Brad Paisley, O2, London
Death in Vegas, Wedgewood Rooms, Portsmouth
Paisley is a defiant proponent of guns'n'trucks country-and-western
Sunday 21 August 2011
It's always an odd feeling, as a music journalist, when you scan the listings and see an act you've never heard of playing even a medium-sized theatre.
It's kind of my job to know these things. When I saw a square-jawed stetson-wearer called Brad Paisley playing the O2 arena, I did a double-take. The smaller Indigo2 space nextdoor, surely? Nope. The cavernous main hall.
The reason that Paisley managed to fly not so much under my radar as several miles over it is that he operates in a genre which still dare not speak its name in sophisticated company. The one thing, in the great tribal Taste Wars of the Eighties, that everyone could agree on was that country-and-western was rubbish. Even its main British proponent had to sneak past the defences by giving himself the self-consciously wacky name Hank Wangford.
Since then, with the help of Whistle Test and Uncut magazine, the new, rhinestone-free genre of "Americana" or "alt-country" has grown and grown, while selected proponents of old, grainy country – Merle Haggard, Johnny Cash – became cool. The mantra was "It's not all cowboy hats, you know". But for the vast, unhip, majority of Brad Paisley fans, it very much is still about cowboy hats. Paisley's own white hat is such a trademark that, until he finally whips it off for the encores, I'm half-convinced he's wearing it to disguise baldness.
The 38-year-old West Virginian is an unreconstructed redneck and proud: one song ends with the verse "I don't highlight my hair,/ I've still got a pair/ Yeah, honey I'm still a guy/ Oh my eyebrows ain't plucked/ There's a gun in my truck/ Oh thank God, I'm still a guy". Another, performed tonight in front of the giant words God Bless Country Music, goes: "It ain't hip to sing about tractors, trucks, little towns/ And mama, yeah that might be true/ But this is country music, and we do." In the same song, he salutes "the memory of those that died defending the old red, white, and blue".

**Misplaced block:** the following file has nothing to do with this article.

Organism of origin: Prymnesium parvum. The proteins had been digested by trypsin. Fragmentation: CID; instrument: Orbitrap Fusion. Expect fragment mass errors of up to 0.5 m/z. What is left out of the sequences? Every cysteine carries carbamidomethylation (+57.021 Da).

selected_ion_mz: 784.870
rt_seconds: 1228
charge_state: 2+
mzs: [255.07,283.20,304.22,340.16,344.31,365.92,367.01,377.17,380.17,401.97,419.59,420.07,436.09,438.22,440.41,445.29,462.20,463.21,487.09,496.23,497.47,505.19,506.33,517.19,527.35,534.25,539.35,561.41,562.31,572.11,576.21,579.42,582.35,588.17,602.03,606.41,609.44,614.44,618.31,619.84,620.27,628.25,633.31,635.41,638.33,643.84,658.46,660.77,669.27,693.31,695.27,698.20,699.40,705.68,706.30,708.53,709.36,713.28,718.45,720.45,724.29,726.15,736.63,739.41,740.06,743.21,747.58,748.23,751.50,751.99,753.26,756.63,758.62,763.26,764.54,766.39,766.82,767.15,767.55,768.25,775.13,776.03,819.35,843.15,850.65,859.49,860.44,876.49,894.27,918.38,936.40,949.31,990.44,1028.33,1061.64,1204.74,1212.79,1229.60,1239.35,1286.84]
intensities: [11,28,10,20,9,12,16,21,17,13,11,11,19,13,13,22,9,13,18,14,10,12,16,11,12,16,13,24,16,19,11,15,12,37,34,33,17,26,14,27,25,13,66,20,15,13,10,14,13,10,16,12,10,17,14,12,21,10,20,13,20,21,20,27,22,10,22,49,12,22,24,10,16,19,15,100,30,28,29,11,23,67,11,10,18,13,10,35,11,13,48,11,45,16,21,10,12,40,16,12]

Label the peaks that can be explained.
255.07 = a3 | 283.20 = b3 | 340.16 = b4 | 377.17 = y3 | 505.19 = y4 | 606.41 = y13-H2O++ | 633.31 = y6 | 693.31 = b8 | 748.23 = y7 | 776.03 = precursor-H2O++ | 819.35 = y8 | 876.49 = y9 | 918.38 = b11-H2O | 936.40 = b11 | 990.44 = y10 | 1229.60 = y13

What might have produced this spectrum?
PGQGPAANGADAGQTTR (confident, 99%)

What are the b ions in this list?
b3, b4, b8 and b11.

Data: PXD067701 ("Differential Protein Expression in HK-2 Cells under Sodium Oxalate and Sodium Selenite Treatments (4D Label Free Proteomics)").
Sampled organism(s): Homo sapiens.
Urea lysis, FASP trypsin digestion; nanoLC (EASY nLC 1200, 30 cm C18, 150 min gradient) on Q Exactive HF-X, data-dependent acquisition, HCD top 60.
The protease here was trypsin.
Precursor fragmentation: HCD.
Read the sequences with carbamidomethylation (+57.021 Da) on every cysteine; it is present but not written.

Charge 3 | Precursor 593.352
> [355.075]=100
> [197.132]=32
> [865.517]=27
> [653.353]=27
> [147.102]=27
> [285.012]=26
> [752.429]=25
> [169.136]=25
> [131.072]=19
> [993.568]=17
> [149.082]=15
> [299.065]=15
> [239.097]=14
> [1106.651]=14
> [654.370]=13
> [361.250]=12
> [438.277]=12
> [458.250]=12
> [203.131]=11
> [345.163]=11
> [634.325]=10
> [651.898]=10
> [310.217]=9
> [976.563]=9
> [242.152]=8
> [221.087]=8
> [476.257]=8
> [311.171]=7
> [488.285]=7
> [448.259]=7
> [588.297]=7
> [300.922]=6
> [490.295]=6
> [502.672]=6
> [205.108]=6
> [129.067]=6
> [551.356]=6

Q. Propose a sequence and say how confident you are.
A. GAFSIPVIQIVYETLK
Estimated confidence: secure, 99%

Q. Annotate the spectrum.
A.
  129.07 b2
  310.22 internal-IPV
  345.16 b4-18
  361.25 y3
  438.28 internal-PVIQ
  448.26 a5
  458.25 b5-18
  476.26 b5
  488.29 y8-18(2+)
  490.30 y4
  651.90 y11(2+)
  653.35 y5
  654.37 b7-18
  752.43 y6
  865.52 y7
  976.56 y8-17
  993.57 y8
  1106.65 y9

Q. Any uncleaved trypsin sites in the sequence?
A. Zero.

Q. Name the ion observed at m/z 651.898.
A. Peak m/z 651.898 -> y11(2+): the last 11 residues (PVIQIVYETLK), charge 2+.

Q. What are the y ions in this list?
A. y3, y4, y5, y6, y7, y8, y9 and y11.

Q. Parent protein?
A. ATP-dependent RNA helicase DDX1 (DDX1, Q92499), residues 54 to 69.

This defiant Nashville traditionalism has won him countless awards back home, but in this country he's only really known for duetting with Robbie Williams on the soundtrack to Disney's Cars 2. So, to ingratiate himself a little, he drops in references to Oxford Street, and does a bad British accent. Paisley, you see, is known as something of a joker. Most of his material is harmless enough, even if it does little to overturn the prejudices of the Countryphobe. But Paisley is a sort of musical Gerald Ford, he can sing and he can play, but not at the same time. He'll deliver a line, then twiddle his fingers on the frets, and repeat. Once you've noticed, you can't un-notice. Just as well he's got back-up. He's joined for Louis Jordan's much-recorded R&B chestnut "Let The Good Times Roll" by The Rolling Stones' ever crow-like Ronnie Wood, who describes him as a "great man", and they high-five at the end. Then, for the arm-waving finale of "Alcohol", he's accompanied by the rhyming slang-friendly Darius Rucker, lead singer of Hootie And The Blowfish – a big-over-there, unknown-over-here band – and in his solo career, that rarity in country music: a black man.
Always one of the more interesting meddlers with dance and rock hybrid, Death in Vegas are back after a seven-year hiatus. A silk-shirted Richard Fearless – whose name always makes me giggle – hangs off the microphone stand like an Anglo Gainsbourg, in front of a band of younger guys (following the departure of long-term sidekick Tim Holmes), with new bassist/guitarist Dom Keen adding abrasive edges to DiV's dark electro-psych sound. They're here to road-test their imminent Trans-Love Energies album ahead of a European festival tour, and on first hearing – with songs that switch from soft, starry psychedelia to sudden sonic overload – it seems specially made to move bodies en masse. Even if, apart from basic oil-wheel lighting effects, DiV's show offers very little in terms of visuals.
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